This scenario points to the principle of salience: a situation in which we tend to pay attention to information that attracts our attention in a particular context. The thing attracting our attention is often something we might consider important, relevant, prominent, and timely. At other times, people forget information, even if it’s quite relevant to them, which is called selective retention. Often the information contradicts the person’s belief. A longtime chain smoker who forgets much of the information communicated during an anti-smoking commercial is an example. To be sure their advertising messages get through to you and you remember them, companies use repetition. Despite how tired we grow of seeing the same commercials over and over (and over, again), advertisers are hoping consumers will retain some of the messages for when a need or want for their brand emerges.

For many brands, however, this is an unacceptable way to get noticed! To have to wait until a consumer has a timely need isn’t strategic or reliable. It could take…forever! Brand salience requires a brand to be top of mind when a consumer is ready to make a purchasing decision. It means the consumer, regardless of need and timing, already knows about you (who you are, what you’re selling, and where to find you) and when it comes time to buy, they choose you over the competition. As you might have guessed, the problem is this: how can a brand be noticed when it lacks salience?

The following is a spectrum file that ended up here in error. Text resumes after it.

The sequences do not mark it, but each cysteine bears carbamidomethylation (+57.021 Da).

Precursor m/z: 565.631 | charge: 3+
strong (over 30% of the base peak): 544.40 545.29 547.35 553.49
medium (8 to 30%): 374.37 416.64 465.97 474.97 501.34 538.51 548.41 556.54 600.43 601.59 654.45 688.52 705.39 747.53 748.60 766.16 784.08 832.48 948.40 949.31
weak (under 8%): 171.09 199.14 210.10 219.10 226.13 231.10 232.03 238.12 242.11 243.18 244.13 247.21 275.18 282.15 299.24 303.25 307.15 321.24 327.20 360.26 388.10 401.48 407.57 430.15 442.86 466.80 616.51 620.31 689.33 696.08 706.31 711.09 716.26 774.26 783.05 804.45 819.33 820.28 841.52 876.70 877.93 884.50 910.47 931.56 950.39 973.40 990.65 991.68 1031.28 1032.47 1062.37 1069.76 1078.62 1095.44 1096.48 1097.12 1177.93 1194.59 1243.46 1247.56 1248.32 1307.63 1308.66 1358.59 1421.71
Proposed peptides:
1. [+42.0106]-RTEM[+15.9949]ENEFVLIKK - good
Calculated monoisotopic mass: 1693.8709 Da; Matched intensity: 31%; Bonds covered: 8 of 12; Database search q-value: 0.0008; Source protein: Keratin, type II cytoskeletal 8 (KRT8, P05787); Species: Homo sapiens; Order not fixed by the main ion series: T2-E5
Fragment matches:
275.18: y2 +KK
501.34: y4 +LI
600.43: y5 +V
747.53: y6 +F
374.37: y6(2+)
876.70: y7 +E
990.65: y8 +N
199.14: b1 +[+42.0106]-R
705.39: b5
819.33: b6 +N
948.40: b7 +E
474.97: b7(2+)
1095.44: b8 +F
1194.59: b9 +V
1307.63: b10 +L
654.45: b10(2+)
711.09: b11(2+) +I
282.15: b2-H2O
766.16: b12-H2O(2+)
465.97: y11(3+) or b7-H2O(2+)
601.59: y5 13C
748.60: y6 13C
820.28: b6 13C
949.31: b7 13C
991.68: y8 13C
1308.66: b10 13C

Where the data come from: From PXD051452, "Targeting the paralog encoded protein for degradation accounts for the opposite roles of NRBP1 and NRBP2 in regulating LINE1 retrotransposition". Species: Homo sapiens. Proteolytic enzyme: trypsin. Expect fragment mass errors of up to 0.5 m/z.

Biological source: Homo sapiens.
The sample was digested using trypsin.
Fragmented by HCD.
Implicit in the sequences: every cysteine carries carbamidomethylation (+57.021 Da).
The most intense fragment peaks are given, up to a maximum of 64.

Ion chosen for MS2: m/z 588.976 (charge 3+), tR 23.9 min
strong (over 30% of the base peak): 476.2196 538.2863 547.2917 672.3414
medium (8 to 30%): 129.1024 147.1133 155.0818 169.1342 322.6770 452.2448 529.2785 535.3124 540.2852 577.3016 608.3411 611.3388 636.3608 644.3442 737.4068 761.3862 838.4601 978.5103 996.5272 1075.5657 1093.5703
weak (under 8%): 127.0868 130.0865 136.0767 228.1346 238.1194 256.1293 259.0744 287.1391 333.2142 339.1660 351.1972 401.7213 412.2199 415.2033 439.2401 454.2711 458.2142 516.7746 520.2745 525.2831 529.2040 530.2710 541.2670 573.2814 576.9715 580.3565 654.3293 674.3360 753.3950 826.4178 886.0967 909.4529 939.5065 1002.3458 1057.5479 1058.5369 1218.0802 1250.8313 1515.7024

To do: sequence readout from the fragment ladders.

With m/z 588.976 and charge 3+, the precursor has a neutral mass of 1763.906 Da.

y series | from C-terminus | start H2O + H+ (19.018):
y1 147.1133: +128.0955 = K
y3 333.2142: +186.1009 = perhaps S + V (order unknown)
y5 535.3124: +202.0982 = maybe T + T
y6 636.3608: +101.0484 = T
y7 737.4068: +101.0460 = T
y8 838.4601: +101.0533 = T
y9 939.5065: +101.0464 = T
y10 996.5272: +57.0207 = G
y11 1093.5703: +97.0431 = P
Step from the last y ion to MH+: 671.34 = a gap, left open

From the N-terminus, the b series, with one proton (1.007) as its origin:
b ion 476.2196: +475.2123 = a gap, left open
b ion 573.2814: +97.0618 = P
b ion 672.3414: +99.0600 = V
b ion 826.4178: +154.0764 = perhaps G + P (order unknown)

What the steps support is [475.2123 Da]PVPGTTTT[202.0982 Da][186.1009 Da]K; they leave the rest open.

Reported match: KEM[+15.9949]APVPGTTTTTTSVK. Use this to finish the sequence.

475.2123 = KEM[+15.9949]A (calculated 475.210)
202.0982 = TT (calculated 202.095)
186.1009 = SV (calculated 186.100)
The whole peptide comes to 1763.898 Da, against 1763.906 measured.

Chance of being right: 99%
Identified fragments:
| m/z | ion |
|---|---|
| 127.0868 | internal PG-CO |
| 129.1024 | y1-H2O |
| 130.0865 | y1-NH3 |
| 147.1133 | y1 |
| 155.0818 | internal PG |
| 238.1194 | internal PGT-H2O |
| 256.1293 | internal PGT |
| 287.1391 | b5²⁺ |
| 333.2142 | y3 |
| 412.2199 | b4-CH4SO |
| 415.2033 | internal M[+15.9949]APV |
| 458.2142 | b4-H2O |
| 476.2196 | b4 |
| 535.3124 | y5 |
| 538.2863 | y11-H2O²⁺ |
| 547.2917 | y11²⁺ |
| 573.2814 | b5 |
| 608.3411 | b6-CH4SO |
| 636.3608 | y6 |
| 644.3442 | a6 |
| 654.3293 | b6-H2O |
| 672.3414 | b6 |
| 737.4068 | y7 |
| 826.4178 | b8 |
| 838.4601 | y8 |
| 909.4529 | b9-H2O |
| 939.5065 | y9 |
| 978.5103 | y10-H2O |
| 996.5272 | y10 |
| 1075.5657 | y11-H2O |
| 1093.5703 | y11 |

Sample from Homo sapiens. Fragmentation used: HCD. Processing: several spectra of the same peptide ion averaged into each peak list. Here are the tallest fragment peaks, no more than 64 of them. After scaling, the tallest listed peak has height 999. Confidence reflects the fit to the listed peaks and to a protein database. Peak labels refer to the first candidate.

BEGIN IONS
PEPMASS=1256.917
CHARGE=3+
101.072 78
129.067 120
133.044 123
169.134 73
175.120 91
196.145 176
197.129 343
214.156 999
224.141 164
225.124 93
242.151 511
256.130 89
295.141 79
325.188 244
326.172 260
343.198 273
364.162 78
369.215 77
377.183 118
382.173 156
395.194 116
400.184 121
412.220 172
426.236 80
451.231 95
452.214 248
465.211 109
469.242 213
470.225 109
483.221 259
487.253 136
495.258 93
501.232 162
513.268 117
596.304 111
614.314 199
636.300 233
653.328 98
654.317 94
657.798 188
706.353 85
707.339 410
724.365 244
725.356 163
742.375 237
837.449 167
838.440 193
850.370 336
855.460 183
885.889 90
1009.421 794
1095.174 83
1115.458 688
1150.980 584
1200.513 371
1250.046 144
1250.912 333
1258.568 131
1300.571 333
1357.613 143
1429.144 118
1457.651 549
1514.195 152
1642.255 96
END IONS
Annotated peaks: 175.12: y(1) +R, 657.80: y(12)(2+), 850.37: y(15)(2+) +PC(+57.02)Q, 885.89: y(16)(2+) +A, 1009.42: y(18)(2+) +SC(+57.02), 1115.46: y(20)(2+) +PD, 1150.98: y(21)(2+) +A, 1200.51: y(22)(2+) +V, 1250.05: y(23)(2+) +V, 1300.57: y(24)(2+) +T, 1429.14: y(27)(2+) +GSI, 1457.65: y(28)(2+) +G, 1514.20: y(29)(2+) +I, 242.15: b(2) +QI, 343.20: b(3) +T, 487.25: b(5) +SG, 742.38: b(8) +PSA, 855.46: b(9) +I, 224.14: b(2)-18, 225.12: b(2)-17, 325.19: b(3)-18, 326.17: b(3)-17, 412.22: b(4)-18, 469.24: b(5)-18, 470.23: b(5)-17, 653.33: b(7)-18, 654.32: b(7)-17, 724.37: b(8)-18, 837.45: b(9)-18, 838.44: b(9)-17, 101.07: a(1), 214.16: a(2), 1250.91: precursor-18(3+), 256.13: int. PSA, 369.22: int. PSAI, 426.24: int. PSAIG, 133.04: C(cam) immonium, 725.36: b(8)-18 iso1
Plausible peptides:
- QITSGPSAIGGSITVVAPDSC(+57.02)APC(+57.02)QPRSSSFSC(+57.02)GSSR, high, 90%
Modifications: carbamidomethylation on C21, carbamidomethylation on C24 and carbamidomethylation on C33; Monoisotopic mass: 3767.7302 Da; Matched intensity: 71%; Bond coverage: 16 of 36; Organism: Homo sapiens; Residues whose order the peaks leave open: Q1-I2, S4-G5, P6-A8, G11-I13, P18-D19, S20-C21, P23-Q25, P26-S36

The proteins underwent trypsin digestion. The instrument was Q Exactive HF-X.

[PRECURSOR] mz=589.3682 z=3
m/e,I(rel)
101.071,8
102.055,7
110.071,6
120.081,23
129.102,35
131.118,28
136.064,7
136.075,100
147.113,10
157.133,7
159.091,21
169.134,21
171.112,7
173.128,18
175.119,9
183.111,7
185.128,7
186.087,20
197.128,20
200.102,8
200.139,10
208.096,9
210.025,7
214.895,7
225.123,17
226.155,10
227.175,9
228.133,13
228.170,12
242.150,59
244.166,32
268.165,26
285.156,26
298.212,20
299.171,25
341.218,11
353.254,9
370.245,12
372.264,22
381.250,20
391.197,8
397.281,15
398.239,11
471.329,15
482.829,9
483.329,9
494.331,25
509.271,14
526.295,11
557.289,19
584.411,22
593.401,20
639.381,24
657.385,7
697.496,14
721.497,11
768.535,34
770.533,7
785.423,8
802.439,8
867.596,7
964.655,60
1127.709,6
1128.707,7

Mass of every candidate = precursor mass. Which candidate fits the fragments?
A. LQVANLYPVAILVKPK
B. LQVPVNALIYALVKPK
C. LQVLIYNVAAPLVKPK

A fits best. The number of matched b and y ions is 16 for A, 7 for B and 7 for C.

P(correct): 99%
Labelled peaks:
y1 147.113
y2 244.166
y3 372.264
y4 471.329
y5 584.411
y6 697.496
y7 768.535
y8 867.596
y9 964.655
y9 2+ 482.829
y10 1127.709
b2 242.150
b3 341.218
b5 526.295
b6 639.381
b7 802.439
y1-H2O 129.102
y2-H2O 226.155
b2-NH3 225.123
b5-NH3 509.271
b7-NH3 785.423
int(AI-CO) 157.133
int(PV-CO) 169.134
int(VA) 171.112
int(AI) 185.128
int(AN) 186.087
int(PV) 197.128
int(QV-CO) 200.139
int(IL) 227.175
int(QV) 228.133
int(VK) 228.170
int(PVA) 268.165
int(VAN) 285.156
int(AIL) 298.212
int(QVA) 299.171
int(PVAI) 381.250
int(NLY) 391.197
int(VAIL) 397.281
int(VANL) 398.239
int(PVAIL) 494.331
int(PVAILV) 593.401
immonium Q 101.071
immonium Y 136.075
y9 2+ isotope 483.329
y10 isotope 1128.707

Five Ways to Command a Receiver’s Attention

  • Size: Bigger stimuli tend to command more attention.
  • Colour: Colour that differs from its surroundings since contrast helps to make one brand stand out from the competition.
  • Position: In North America, ads on the right-hand page of a magazine get more attention than those on the left-hand side.
  • Placement: Ads in places where you don’t expect to see them, such as walls of tunnels or on the ground in public spaces, get more attention because of their novel placements.
  • Shock: Provocative content and eye-catching design can increase attention, benefit memory, and positively influence consumer behaviour (Dahl,, 2003).

The Two Kinds of Perceptual Selectivity